But what has been the experience of those LGPS funds that have used protection strategies?
"All of our LGPS clients that adopted protection strategies at various points during 2018 and even 2017 are pretty comfortable with the logic for going in," says Popat. "At the year-end, they were significantly in the money. They've gotten more value from the protection than they've paid out by selling upside."
There are two main types of overlay equity strategies: static and dynamic. Static, which has been common among LGPS funds, is a ‘set and forget' strategy that involves going in on a single date and protect equities until some specific future date, and typically does that to lock in good market levels. A dynamic approach would involve active trading throughout the period, using a series of overlapping option positions to create a more complex solution, with protection levels evolving with the market.
According to Bfinance, the costs of a static strategy range from three to six basis points (bps) per annum, while dynamic strategies can incur between eight and 30 bps of fees. The consultancy also identifies a third strategy that sits between the two - ‘evolving static' - which adjusts the hedge and establishes a new option position should market dynamics change over time.
The next question for LGPS funds is whether they extend their static strategies beyond the planned end date.
Popat says: "I think we'll see LGPS funds that already had strategies say that they've worked for them, and extend them for another one, two or three years. Some will let it lapse but not that many because LGPS funds are open and they've got to continue achieving gilts-plus or cash-plus returns. So the question is ‘how do I do that in a risk-controlled manner?' Until they find a better asset class that has superior risk-return trade-off to protect equities, it's not clear what viable options there are.
"Those LGPS funds will want to look at their funding level, return requirements, how the equity protection strategy performed, and how they did versus the average scheme."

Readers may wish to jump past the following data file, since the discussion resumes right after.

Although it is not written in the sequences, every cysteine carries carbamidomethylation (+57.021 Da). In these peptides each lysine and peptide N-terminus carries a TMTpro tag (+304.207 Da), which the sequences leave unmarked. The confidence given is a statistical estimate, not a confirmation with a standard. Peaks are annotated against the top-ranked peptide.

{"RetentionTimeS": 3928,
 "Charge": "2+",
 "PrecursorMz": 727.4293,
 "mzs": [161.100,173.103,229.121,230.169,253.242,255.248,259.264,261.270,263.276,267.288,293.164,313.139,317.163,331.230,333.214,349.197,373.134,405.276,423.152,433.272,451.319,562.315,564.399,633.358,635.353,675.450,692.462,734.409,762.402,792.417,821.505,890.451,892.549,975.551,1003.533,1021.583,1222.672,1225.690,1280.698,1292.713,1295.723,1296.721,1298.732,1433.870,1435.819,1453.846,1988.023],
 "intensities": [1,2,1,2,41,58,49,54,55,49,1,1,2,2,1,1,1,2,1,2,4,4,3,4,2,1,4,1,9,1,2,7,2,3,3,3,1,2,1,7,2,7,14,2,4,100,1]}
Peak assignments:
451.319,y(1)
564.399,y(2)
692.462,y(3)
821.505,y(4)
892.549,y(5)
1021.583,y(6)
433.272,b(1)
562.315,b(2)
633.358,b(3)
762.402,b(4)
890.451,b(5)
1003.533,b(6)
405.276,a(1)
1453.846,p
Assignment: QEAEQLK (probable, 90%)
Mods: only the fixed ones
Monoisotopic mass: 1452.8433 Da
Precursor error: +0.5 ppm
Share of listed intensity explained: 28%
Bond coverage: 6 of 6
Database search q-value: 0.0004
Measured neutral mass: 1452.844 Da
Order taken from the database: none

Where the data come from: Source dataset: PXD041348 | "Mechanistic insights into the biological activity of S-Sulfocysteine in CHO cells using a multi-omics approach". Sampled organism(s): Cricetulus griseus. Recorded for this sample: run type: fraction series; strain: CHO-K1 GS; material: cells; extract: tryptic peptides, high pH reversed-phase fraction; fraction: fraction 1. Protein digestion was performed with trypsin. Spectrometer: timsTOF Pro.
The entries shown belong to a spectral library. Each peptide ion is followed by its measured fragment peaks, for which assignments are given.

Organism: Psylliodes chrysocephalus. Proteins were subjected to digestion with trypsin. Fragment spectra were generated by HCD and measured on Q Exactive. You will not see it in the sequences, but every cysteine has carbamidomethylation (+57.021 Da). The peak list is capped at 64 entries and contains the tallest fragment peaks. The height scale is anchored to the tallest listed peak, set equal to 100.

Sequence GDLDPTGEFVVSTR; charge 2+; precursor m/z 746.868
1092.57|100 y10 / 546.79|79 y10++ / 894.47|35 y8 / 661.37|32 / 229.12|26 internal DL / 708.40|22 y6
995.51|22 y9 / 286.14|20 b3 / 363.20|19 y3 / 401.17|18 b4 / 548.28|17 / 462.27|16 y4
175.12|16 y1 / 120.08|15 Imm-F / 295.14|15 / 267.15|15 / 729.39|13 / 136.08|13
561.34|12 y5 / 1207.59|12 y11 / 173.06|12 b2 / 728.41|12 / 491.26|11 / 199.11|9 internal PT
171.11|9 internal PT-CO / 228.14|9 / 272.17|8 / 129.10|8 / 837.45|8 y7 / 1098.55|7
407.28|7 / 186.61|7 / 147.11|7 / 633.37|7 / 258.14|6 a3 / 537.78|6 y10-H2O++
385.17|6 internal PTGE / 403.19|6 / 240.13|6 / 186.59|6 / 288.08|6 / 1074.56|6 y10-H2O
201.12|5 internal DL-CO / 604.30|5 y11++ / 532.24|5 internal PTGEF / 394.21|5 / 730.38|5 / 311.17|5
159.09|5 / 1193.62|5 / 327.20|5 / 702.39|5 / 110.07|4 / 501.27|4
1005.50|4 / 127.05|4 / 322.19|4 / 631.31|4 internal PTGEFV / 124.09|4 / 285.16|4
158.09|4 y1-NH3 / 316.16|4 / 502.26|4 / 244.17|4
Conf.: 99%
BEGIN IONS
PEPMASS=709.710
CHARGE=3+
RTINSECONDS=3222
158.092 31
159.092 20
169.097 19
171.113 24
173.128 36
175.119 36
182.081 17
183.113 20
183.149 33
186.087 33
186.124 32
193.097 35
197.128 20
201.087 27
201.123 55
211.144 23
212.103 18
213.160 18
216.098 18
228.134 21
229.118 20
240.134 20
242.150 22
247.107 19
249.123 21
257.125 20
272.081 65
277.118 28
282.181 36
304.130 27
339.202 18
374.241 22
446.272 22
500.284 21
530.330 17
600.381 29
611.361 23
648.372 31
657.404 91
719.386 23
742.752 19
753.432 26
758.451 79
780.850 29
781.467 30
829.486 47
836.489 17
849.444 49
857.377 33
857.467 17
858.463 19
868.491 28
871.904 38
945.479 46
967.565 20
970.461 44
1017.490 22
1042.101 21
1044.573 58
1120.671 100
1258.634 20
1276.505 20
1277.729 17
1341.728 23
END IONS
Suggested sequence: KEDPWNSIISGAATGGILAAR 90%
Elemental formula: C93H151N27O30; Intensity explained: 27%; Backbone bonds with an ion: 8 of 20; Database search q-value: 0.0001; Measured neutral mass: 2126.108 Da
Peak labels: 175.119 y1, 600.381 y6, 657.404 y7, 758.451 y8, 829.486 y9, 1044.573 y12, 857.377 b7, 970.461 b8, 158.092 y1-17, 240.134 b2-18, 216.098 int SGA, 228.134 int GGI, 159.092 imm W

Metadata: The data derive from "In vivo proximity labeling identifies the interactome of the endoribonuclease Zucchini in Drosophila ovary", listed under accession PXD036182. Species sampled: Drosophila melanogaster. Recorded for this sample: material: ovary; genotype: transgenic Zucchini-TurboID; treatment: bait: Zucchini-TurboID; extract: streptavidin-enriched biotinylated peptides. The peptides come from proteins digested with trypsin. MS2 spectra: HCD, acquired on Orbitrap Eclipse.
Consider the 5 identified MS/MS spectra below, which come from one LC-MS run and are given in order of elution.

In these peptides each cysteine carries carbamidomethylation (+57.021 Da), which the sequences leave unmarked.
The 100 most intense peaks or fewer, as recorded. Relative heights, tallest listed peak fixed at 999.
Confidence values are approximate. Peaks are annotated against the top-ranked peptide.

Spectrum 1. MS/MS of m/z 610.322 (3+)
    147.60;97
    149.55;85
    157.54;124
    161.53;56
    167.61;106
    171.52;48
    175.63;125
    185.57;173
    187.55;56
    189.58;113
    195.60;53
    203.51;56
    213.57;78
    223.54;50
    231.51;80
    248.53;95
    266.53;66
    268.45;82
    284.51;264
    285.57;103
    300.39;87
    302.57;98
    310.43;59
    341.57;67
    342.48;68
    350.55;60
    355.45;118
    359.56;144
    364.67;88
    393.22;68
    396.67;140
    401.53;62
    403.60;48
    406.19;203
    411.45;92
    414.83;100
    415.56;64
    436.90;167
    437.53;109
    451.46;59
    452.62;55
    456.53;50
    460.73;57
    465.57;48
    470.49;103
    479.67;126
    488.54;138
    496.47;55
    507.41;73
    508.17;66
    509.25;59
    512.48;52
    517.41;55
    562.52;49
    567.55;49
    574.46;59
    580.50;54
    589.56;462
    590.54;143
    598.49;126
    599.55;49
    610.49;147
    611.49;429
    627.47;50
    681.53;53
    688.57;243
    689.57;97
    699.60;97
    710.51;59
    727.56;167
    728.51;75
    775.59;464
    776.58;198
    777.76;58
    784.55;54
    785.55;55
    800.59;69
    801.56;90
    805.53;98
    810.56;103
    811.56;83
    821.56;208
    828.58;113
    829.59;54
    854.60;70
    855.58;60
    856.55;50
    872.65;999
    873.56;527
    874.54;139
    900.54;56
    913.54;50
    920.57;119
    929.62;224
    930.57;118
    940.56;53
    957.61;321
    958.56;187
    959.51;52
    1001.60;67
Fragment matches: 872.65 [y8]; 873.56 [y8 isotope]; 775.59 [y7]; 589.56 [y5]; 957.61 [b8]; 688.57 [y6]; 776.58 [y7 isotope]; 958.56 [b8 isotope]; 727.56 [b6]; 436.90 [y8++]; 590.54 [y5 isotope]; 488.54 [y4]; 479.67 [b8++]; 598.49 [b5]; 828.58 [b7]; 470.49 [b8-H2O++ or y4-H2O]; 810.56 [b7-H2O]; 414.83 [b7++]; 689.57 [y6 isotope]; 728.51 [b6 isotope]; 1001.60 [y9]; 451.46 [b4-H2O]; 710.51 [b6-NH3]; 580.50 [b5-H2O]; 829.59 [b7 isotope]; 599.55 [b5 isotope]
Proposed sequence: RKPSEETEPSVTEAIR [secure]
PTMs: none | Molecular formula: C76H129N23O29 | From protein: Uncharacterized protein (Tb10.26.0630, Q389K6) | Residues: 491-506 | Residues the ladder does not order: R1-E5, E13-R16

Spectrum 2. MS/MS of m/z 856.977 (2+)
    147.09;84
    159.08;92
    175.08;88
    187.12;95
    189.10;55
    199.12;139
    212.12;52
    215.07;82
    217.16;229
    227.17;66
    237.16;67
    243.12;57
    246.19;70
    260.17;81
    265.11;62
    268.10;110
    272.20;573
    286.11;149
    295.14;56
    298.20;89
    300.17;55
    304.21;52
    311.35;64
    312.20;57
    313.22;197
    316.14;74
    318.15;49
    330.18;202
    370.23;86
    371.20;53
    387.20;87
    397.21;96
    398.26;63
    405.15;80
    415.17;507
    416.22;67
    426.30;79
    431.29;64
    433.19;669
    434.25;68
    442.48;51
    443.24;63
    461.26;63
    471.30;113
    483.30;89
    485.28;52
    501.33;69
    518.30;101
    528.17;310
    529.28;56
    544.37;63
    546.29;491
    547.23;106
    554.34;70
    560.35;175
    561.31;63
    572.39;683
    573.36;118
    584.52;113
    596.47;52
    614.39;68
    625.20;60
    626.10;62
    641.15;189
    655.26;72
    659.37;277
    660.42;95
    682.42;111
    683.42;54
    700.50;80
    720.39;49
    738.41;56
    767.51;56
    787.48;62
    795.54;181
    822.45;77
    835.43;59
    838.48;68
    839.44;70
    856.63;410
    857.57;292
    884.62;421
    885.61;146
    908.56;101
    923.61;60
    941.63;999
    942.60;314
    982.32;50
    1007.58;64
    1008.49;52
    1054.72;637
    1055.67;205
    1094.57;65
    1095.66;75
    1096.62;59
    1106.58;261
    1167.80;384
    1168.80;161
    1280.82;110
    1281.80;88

Popat thinks that going forward there will be a shift from static strategies towards dynamic strategies, which roll over constantly. He explains how dynamic works: "Everyday some of your protection will expire and you'll put on some new protection. The benefit of that is it's much less sensitive to the market level because you're constantly averaging.
"That becomes a more evergreen, risk management strategy, than not trying to lock into a higher watermark. As time goes on, we expect an increasing number of LGPS funds will look at rolling strategies which just give a risk-managed equity outcome."
Six key questions to ask
- How long should the protection last for? Depending on the purpose of hedging and the cost of appropriate options at the time of implementation, it could make sense to apply a put-spread collar for any period of time between one and three months and one and three years.
- How much manager discretion would be tolerated? A static approach would be a ‘set-and-forget' strategy; evolving static would be a sub-division into shorter periods, and a dynamic approach would involve active trading throughout the period.
- What costs am I willing to bear?
- Where do we want to place the strikes? This is a question of how much upside participation to give up and how much downside protection to bear.
- How should collateral be treated?
- How closely should the protection match my portfolio?
Source: Bfinance - DNA of a Manager Search: Equity Overlay